I was a big fan of Gretchen Rubin’s The Happiness Project, so much so that I created, and soon abandoned, a Happiness Project of my own, very much based on her resolutions. So it was with great anticipation that I bought and read her latest effort, Happier at Home.
In Happier at Home, Rubin undertakes a new Happiness Project. Inspired by a feeling of homesickness, a “prospective nostalgia for now and here,” she dedicates a school year to making her home a place that best supports her happiness. Among the resolutions she makes are “Give warm greetings and farewells,” “Suffer for fifteen minutes,” and “Try acupuncture,” some with more success than others. (Acupuncture, she decides, is not for her.)
I liked the book. I relate to Rubin’s mission to “change my life without changing my life” and I share several of her personality quirks: I too am a homebody, I have little sense of adventure, I am a note-taker and a list-maker, but neither a crafter nor a decorator. There are several gems throughout, both insightful tips for the problems that plague most families (especially helpful to me were her ideas for “controlling the cubicle in my pocket”) and deeper, more philosophical realizations. Among the latter, I found particularly resonant her realization that “To ‘Be Gretchen’ was the way to happiness, but there was also a sadness to this resolution – the sadness that comes from admitting my limitations, my indifferences, all the things that I wish I were that I will never be. To cram my days full of the things I loved, I had to acknowledge the things that played no part in my happiness.” This makes a lot of sense to me, as I creep closer to middle age and realize that, while I can be whatever I want to be, I cannot be all things at once.
As much as I enjoyed parts of the book, it didn’t motivate me the way that The Happiness Project did. The problem that I have, I’ve only very recently realized, when I read a book like Happier at Home is that I find her experience and the trappings of her life – which involve living in a triplex on the Upper East Side and having the time and means to pursue a life of research and writing – so appealing that instead of following her advice to “Be Kristen,” I try instead to “Be Gretchen.” I think for a time that adopting slightly modified versions of her resolutions and making massive checklists to keep track of them is the map that will lead me to the Holy Grail of Happiness. And then I get frustrated and anxious when I fail to meet my goals.
None of this is Rubin’s fault, of course. (Indeed, she deems a Secret of Adulthood her realization, “I do best what comes naturally.” She explains: “When I pursue a goal that’s right for me, my progress comes quickly and easily; when I pursue a goal that’s wrong for me, my progress feels blocked. Now I try not to fight that sense of paralysis, but rather see it as a helpful clue to self-knowledge.”) But, according to a recent New York Times “Opinionator” piece, I’m not alone in my frustrations.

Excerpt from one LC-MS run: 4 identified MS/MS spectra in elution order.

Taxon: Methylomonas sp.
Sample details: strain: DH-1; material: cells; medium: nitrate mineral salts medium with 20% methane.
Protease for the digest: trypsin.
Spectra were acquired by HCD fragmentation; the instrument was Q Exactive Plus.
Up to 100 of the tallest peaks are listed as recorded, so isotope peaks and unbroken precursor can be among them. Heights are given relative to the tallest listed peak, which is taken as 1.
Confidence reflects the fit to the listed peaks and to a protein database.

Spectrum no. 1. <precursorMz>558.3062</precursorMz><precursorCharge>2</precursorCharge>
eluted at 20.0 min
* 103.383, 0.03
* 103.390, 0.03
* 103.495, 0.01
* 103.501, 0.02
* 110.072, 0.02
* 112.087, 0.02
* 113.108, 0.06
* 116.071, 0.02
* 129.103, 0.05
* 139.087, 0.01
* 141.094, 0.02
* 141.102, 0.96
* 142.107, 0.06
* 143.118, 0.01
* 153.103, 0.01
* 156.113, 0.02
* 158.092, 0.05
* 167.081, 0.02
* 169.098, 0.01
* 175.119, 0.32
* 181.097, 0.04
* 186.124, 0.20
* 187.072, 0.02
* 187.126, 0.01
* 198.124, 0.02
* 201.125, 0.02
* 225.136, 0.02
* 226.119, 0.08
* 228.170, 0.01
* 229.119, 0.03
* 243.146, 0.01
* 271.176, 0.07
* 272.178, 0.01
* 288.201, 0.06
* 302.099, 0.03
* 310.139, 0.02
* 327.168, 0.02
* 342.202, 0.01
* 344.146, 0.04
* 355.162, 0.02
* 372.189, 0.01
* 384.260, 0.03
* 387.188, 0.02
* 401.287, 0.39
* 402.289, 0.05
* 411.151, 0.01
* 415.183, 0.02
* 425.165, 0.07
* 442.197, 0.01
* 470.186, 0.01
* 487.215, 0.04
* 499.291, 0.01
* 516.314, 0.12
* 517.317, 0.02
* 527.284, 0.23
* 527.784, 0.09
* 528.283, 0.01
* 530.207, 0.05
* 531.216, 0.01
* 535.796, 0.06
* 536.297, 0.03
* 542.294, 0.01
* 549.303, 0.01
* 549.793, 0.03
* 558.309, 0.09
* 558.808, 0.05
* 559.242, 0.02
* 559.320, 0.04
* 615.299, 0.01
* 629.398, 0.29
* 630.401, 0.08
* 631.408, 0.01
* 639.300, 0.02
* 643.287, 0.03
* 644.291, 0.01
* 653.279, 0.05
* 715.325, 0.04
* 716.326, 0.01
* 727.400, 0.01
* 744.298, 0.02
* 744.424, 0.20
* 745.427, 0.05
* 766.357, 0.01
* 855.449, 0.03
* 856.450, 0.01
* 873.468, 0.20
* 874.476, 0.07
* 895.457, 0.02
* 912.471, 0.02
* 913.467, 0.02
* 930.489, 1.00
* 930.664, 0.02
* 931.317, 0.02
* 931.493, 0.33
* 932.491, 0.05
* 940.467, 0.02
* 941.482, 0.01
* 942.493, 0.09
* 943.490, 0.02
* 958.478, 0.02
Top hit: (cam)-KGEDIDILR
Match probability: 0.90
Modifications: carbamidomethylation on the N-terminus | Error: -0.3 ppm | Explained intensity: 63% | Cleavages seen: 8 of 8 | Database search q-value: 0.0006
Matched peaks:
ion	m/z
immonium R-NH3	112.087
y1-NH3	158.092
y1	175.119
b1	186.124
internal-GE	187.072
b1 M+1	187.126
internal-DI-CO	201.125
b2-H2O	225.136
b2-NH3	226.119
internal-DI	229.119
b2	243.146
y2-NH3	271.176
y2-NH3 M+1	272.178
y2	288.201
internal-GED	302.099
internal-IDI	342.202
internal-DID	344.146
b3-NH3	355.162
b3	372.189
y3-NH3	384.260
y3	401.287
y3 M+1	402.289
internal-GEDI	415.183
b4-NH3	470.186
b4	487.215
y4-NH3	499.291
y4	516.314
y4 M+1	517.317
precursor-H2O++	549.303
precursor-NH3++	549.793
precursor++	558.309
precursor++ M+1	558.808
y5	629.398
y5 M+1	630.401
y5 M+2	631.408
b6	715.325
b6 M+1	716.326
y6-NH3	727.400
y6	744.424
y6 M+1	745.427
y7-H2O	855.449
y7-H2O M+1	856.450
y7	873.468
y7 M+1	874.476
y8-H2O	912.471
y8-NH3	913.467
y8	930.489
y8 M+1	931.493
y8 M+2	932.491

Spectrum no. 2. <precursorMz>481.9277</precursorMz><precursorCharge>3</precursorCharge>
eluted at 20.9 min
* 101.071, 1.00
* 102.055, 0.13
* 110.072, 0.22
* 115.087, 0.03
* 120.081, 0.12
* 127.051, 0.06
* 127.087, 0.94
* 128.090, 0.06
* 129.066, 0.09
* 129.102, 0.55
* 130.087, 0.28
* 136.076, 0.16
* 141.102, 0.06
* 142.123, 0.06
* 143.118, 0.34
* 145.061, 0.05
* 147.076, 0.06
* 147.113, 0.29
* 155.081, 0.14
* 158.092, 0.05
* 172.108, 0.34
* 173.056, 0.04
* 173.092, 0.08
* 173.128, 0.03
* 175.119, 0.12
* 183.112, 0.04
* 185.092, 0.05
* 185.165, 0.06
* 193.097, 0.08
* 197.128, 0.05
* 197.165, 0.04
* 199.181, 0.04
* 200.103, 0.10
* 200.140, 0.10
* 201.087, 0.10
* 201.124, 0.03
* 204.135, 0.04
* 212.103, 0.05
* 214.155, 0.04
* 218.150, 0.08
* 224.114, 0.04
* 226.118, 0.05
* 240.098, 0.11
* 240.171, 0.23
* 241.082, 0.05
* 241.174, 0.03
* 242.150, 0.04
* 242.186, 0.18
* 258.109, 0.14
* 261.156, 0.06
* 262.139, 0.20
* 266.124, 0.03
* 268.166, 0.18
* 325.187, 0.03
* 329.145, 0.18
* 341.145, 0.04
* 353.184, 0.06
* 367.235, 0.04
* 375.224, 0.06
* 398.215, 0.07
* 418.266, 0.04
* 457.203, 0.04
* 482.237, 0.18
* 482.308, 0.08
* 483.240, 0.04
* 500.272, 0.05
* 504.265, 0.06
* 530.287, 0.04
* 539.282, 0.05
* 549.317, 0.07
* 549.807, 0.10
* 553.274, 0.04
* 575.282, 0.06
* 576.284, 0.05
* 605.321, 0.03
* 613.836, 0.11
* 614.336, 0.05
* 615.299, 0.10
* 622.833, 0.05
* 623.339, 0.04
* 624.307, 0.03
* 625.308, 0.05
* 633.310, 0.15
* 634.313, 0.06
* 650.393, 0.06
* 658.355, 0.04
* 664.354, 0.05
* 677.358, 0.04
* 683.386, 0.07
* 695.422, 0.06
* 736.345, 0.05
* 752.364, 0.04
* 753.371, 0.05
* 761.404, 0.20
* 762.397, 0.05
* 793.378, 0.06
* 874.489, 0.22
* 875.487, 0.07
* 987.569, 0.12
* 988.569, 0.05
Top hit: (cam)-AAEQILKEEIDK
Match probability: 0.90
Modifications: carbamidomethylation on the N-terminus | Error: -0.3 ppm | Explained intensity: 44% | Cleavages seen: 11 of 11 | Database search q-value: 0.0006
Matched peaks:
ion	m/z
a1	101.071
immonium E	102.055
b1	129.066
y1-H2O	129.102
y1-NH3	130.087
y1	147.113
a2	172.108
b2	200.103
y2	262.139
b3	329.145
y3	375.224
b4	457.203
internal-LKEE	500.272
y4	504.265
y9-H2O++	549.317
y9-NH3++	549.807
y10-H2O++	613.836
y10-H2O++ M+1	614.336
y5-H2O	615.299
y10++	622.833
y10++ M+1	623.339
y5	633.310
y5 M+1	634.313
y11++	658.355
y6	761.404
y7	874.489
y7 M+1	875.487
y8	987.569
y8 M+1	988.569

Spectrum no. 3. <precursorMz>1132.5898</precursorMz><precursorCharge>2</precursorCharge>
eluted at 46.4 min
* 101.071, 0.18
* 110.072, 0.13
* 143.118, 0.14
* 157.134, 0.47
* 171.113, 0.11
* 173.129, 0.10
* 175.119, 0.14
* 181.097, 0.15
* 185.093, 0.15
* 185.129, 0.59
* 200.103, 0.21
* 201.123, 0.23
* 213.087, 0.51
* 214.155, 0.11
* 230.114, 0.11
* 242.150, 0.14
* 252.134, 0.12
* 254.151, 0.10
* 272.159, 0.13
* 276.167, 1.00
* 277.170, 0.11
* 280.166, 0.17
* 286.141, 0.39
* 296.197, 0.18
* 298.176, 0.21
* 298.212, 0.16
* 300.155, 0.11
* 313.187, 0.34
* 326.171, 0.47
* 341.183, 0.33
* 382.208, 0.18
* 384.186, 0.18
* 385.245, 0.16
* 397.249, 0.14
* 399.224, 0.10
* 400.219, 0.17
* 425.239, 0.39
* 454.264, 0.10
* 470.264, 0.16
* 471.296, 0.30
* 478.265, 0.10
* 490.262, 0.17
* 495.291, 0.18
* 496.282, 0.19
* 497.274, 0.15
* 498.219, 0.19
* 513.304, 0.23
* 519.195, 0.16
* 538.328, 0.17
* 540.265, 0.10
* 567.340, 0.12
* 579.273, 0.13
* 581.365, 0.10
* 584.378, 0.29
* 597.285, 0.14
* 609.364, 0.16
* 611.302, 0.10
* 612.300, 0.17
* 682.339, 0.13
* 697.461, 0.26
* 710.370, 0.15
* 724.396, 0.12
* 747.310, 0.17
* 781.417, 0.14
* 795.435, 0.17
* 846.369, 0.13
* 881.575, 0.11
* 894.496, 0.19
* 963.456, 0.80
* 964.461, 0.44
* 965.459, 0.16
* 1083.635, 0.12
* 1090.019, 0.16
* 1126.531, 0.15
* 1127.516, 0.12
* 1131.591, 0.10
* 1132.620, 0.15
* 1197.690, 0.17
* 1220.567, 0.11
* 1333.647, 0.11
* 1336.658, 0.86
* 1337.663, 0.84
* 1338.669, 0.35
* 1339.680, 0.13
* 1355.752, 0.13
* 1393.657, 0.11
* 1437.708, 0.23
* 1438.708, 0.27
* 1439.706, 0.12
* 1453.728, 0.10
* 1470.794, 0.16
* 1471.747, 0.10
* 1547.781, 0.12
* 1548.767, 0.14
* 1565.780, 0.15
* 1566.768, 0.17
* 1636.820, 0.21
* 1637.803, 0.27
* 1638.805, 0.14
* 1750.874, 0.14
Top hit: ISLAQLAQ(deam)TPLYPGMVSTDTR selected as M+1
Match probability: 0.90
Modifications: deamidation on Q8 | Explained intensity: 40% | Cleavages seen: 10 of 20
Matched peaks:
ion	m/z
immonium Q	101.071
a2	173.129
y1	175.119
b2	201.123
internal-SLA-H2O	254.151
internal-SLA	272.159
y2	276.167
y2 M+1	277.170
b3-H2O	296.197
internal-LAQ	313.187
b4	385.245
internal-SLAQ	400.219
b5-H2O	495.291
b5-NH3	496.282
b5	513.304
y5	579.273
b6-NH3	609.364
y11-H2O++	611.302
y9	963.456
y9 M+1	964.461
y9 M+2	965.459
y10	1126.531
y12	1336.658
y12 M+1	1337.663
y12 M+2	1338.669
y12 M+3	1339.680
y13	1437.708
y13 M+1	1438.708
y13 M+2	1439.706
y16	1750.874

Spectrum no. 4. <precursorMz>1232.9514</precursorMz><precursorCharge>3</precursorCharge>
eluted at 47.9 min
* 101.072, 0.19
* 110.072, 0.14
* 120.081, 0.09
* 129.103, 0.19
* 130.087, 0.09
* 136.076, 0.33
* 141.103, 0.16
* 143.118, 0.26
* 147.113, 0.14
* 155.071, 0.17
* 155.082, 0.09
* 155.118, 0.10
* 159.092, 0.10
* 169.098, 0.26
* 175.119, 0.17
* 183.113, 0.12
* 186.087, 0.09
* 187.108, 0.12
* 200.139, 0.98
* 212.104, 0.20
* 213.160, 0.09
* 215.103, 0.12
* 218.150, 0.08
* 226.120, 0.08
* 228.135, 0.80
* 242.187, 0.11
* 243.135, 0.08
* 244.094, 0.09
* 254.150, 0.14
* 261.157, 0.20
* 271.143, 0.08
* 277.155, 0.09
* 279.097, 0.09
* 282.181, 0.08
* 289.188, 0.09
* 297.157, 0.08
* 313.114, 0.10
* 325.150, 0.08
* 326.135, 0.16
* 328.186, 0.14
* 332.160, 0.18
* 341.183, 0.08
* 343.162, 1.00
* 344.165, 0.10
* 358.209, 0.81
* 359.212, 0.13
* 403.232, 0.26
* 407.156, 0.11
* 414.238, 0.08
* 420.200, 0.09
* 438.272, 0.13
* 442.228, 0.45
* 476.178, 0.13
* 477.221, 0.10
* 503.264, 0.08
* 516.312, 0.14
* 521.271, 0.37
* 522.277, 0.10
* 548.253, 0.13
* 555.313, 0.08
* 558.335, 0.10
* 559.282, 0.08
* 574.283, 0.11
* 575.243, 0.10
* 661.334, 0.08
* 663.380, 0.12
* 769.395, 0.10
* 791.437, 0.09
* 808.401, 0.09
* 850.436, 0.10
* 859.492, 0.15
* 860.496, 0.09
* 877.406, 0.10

Last month, my dear friend Elizabeth forwarded me a terrific essay called “America the Anxious,” by Ruth Whippman. Whippman, a British woman living in California, contrasts Americans’ relentless pursuit of happiness with the trademark British cynicism. “It’s not that we don’t want to be happy,” she writes, “it just seems somehow embarrassing to discuss it and demeaning to chase it, like calling someone moments after a first date to ask them if they like you.” Calling happiness “the overachiever’s ultimate trophy,” Whippman connects the American approach to attaining happiness to our dubious distinction as the most anxious nation in the world. Very familiar to me was Whippman’s description of the allure of going after happiness: “The initial sense of promise and hope is seductive, but it soon gives way to a nagging slow-burn feeling of inadequacy.” Yup and yup, that’s just that way I feel when I embark on one of my projects, only to fizzle out a few weeks or even days later, wondering what my problem is.
And can happiness even be increased? Apparently. According to UC Riverside psychology professor Sonja Lyubomirsky, while half of our happiness is genetic and another 10% is based on life circumstances, as much as 40% “of our happiness is under our conscious control.” But my own experiences are starting to suggest that an active, dogged pursuit of happiness – and perhaps even seeing happiness as an ultimate goal – makes me anxious and, well, unhappy.
Since my a-ha doctor’s appointment a few weeks ago, I’ve been trying out some small changes to see how they affect my tension levels and tingly limbs. I’ve been cutting back on caffeine, doing lots of very gentle yoga, prioritizing sleep. Do I feel less stressed? For sure. More able to enjoy my time with my family? Indeed.
Happier? Who knows.
But I’ll take it.
Do you pursue happiness? Or do you take it where you find it?